CfP TC Synthese - Linguistically Informed Philosophy of Mathematics - March 15, 2022

Deniz Sarikaya fmnv662 at
Sun Oct 10 14:56:13 EDT 2021

Call for Papers: Topical Collection of Synthese

Title: Linguistically Informed Philosophy of Mathematics: How the  
study of mathematical texts contributes to the investigation of  
philosophical problems

Guest Editors: Bernhard Fisseni (University of Duisburg-Essen),  
Deborah Kant (University of Konstanz), Deniz Sarikaya (University of  
Hamburg) and Bernhard Schröder (University of Duisburg-Essen)

See also:

Text is a crucial medium for transferring mathematical ideas, agendas,  
and results within the scientific community and in educational  
contexts. This makes the focus on mathematical texts a natural and  
important part of the philosophical study of mathematics. Moreover,  
research on mathematical texts can take advantage of the huge body of  
knowledge and toolbox of methods from other disciplines such as  
linguistics and computer science to investigate problems in the  
philosophy of mathematics. Linguistically informed research addresses  
general questions of the philosophy of mathematics. Among those  
philosophical questions are the following, including methodological  
reflections on this approach.

- What are mathematical proofs, and which role does their textual  
representation play for mathematical communication and theorizing?
- What is mathematical explanation of mathematical facts and how is it  
valued by mathematicians?
- How have mathematical concepts developed historically? For instance,  
how does the concept of a plane in Euclid differ from a modern  
geometric approach?
- What is the role of metaphor in mathematical practice?
- How do argumentative foundations change historically?
- How are mathematical objects conceptualized: is there a difference  
between formal and textual approaches?
- (How) Do tools like LaTeX, blogs, and forums influence mathematical  
practice? For instance, have LaTeX environments strengthened the  
tendency to typeset proof structure more explicitly?

This topical collection aims to bring together and build bridges  
between researchers from different methodological backgrounds to  
tackle questions concerning the philosophy of mathematics. This  
includes approaches from philosophical analysis, linguistics (e.g.,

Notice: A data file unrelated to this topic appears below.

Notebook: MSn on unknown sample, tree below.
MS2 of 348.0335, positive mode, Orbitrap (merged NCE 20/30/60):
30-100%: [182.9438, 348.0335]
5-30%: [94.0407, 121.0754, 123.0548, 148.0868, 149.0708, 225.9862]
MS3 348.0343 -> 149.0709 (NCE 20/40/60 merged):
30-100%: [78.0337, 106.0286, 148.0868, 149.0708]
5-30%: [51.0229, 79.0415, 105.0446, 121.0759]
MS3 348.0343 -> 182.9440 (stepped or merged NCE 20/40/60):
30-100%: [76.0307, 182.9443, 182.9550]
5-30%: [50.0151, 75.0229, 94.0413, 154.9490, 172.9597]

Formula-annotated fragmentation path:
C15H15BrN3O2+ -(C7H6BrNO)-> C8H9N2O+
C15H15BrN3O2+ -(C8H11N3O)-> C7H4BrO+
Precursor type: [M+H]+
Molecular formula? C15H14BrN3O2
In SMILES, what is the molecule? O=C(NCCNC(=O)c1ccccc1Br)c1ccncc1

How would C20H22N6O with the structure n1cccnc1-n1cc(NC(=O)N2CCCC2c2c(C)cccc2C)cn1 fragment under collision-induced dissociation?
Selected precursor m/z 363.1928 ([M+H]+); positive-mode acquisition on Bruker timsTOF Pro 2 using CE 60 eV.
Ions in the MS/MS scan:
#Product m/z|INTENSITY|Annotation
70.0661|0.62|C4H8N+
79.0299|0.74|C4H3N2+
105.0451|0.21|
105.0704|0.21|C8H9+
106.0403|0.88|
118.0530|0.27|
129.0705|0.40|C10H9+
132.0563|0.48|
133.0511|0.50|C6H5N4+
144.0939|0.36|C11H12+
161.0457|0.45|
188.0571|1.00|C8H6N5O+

corpus studies) and literature studies, but also methods from computer  
science and artificial intelligence (e.g., big data approaches and  
natural language processing), cognitive sciences, and mathematics  
education (relevant studies include Mancosu et al. 2005; Giaquinto  
2007; Schlimm 2008; Pease et al. 2013; Fisseni et al. 2019, Cramer et  
al. 2021).

Note that this remains a philosophical issue. So while methods are  
interdisciplinary, we aim for a philosophical upshot.

The impressive progress in natural language processing on the one side  
and automated theorem proving on the other side make it attractive to  
develop good models of mathematical texts to make use of state of the  
art techniques for better tooling in documenting and developing  
mathematics. The language of mathematics as a technical jargon or as a  
special natural language with a rich structure is an important  
test-case for practical and theoretical study of language, and also  
has consequences for the philosophy of language and the philosophy of  
mathematical practice. In this collection, we target mathematical text  
in a broad sense, including written interaction such as blogs, forums,  
reviews as well as textbooks and research articles.

M. Carl, M. Cramer, B. Fisseni, D. Sarikaya and B. Schröder. “How to  
Frame Understanding in Mathematics: A Case Study Using Extremal  
Proofs”. Axiomathes (2021).

B. Fisseni, B. Schröder, D. Sarikaya and M. Schmitt. “How to frame a  
mathematician. Modelling the cognitive background of proofs.” In: S.  
Centrone, D. Kant and D. Sarikaya (Eds.): Reflections on the  
Foundations of Mathematics: Univalent Foundations, Set Theory and  
General Thoughts. Berlin: Synthese Library, Springer (2019), pp.  

M. Giaquinto: Visual thinking in mathematics. An epistemological  
study. Oxford: Oxford University Press (2007).

P. Mancosu, K.F. Jørgensen and S.A. Pedersen (Eds.): Visualization,  
explanation and reasoning styles in mathematics. Dordrecht, Norwell,  
MA: Synthese Library 327, Springer (2005).

A. Pease, M. Guhe and A. Smaill: “Developments in research on  
mathematical practice and cognition”, Topics in cognitive science 5(2)  
(2013), pp. 224–230.

D. Schlimm: “Two Ways of Analogy. Extending the Study of Analogies to  
Mathematical Domains”, Philosophy of Science 75(2) (2008), pp. 178–200.

For further information, or if you are unsure whether your paper idea  
fits the theme, please contact ideally all of us:  
bernhard.fisseni at, kantdebo at,  
Deniz.Sarikaya at, and bernhard.schroeder at

The deadline for submissions is March 15, 2022

Papers should be submitted via the Synthese’s editorial manager at . When the system  
asks you to “Choose Article Type”, please scroll down in the pull-down  
menu to choose this topical collection: "T.C. : Linguistically  
Informed Philosophy of Mathematics" When preparing your paper, please  
read the journal’s ‘Instructions for authors’ at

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